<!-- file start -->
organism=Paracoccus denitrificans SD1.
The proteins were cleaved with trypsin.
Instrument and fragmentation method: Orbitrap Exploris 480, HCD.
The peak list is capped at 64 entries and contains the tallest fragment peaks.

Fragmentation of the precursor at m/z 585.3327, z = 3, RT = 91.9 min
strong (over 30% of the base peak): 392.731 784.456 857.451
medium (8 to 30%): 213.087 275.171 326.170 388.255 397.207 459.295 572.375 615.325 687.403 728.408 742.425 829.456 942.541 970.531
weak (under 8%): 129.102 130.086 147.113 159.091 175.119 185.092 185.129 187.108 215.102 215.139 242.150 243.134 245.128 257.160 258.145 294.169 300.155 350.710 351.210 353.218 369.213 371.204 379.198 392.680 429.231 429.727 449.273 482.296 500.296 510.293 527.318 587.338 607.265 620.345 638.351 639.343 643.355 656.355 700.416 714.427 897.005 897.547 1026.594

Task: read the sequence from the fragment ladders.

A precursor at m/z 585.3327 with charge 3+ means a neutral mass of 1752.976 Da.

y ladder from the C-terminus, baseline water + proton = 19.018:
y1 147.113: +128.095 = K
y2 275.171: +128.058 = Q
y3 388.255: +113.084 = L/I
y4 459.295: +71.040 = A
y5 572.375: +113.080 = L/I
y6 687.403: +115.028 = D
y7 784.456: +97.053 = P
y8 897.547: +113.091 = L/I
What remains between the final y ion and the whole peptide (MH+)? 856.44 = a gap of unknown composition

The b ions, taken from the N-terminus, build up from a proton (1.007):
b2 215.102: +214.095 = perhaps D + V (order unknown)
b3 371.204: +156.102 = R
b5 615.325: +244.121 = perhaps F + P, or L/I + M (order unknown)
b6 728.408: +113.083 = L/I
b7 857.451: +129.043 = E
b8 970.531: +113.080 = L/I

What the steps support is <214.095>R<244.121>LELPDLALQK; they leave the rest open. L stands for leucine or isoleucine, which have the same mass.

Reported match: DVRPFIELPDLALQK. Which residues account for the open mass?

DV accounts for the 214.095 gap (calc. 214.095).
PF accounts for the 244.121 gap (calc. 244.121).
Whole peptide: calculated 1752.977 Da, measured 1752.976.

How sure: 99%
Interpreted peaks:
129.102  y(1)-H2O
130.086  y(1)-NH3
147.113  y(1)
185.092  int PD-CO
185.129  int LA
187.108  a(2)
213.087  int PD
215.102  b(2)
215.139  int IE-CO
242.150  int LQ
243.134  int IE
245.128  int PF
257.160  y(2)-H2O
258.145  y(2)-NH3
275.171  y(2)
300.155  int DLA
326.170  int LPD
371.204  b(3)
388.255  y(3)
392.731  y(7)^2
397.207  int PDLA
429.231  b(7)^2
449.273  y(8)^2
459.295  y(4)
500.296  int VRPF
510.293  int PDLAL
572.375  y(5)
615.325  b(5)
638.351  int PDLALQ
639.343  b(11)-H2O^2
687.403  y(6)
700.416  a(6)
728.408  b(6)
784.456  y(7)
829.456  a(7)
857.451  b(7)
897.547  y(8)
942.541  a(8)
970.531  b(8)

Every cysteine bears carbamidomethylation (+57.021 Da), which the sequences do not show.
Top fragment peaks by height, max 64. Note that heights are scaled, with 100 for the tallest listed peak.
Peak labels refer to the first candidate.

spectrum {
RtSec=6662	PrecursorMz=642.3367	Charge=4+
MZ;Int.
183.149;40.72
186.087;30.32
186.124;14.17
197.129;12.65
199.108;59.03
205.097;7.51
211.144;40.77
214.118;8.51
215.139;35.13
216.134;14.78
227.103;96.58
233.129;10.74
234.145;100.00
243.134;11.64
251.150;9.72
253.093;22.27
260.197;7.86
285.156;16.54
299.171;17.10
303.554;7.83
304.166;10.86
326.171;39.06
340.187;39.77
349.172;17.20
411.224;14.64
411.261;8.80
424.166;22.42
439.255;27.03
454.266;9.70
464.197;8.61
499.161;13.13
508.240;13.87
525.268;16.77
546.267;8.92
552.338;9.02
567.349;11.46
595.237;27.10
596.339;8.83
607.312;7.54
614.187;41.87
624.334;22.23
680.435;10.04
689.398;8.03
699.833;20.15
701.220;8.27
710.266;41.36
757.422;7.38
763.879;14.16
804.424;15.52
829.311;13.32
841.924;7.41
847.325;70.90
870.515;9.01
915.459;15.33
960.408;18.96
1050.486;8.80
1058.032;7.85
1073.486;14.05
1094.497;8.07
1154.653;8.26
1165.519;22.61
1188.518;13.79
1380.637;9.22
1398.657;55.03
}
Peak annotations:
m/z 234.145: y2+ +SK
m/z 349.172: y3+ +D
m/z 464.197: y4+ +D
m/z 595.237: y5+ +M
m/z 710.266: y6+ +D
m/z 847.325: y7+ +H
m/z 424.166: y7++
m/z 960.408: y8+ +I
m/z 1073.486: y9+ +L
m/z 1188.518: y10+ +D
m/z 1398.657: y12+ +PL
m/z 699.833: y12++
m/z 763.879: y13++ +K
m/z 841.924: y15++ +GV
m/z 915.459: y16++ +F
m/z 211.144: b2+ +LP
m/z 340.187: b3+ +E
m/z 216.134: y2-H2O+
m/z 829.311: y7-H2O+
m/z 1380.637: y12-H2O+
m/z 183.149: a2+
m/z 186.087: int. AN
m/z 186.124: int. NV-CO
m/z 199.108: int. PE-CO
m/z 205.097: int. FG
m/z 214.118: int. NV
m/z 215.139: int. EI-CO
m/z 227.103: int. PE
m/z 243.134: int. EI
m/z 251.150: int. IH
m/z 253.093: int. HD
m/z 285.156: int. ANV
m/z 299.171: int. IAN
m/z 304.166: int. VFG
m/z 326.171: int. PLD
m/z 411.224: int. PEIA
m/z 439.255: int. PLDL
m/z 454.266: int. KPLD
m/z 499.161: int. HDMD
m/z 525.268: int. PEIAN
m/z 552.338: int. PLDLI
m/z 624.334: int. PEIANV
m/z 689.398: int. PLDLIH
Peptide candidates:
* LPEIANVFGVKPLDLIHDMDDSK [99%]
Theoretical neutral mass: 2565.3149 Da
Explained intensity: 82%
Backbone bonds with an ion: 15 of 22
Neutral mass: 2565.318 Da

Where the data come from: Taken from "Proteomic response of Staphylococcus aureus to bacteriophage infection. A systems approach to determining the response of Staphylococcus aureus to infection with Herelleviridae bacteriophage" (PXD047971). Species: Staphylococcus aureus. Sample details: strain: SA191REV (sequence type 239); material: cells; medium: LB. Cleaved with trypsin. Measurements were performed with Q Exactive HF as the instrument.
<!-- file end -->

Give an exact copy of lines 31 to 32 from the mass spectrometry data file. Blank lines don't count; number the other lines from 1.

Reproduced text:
PF accounts for the 244.121 gap (calc. 244.121).
Whole peptide: calculated 1752.977 Da, measured 1752.976.